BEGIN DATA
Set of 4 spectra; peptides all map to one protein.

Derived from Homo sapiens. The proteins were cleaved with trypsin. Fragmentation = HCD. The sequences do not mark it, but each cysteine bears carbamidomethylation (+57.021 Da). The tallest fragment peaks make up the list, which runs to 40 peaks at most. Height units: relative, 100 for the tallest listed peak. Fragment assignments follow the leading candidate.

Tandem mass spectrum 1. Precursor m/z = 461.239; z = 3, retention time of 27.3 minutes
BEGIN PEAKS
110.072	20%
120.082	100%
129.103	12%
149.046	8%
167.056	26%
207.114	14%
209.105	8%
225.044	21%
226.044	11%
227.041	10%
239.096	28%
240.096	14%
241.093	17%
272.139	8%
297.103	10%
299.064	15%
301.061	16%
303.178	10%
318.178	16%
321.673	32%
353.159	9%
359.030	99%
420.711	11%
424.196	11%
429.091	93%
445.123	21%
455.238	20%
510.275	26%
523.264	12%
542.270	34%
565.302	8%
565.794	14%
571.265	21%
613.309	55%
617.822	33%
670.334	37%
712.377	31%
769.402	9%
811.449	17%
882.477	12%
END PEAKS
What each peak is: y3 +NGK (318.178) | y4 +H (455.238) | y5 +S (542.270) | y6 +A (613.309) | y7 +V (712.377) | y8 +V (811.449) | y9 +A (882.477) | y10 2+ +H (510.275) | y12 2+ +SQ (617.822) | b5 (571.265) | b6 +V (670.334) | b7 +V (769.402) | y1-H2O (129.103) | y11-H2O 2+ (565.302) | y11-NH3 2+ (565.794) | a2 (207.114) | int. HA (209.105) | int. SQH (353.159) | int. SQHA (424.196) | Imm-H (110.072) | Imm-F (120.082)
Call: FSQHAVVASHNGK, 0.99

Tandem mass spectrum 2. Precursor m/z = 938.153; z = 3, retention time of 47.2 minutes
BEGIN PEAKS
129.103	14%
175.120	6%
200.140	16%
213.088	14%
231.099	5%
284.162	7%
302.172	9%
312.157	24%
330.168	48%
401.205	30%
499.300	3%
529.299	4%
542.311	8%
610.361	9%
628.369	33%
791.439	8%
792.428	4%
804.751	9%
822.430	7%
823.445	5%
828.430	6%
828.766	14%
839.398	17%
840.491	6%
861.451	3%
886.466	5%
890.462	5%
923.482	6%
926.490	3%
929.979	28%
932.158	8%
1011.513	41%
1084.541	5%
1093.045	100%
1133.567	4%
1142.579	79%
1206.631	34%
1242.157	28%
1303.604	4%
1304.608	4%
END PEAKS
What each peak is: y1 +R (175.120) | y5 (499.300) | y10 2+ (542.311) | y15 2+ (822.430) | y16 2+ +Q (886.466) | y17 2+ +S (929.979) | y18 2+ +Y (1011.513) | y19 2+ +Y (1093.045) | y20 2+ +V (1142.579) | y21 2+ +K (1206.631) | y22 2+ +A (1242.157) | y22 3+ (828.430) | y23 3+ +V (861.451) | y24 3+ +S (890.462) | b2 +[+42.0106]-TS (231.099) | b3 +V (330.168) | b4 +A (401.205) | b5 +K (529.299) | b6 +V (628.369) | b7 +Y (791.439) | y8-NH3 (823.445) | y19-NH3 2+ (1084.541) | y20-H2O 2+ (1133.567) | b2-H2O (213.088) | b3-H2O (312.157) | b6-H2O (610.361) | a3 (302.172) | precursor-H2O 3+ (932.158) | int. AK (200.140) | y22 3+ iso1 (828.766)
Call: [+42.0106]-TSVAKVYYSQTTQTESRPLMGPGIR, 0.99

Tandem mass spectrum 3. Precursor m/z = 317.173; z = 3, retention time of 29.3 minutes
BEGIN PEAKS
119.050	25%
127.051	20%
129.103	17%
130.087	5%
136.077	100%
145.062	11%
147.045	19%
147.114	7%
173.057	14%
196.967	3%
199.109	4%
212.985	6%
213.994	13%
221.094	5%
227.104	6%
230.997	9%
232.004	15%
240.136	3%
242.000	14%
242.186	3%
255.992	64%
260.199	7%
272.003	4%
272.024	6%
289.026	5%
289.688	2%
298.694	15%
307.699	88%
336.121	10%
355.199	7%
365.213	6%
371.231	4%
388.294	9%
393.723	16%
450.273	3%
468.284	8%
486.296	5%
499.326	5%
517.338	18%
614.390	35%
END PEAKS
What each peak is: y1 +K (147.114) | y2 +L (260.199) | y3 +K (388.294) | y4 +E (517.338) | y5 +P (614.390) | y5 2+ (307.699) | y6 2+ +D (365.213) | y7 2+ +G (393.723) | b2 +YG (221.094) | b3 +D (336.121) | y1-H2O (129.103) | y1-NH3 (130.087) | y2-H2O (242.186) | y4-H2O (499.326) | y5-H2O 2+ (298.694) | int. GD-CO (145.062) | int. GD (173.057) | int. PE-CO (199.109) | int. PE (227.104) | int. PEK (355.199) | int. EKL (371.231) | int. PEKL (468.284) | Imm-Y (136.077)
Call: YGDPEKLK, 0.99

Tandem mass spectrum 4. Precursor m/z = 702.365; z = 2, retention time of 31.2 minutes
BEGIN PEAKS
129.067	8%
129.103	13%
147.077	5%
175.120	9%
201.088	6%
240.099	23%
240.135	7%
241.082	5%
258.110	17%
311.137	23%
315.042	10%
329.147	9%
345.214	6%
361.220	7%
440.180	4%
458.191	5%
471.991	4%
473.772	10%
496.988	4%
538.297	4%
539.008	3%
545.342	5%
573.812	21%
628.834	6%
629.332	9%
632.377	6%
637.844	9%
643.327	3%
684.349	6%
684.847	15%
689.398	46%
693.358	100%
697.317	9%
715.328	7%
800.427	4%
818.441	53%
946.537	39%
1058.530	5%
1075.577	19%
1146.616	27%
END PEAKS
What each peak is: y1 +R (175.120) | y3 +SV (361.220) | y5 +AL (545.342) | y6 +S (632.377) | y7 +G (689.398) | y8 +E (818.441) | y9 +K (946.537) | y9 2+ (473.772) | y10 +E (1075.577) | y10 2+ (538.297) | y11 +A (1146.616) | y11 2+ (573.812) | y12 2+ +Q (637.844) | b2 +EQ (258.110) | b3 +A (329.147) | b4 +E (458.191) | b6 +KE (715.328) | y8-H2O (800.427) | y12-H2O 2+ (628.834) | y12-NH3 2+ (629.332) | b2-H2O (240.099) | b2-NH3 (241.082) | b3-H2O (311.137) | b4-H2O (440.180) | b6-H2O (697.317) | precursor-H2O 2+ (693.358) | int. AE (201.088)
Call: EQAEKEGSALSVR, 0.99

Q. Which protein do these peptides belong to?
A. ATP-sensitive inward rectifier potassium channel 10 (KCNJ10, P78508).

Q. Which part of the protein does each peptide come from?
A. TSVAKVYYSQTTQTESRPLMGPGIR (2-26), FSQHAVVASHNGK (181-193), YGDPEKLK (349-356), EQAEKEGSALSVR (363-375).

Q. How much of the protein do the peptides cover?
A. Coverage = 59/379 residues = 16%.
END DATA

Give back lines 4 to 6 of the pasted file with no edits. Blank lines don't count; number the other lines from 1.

BEGIN PEAKS
110.072	20%
120.082	100%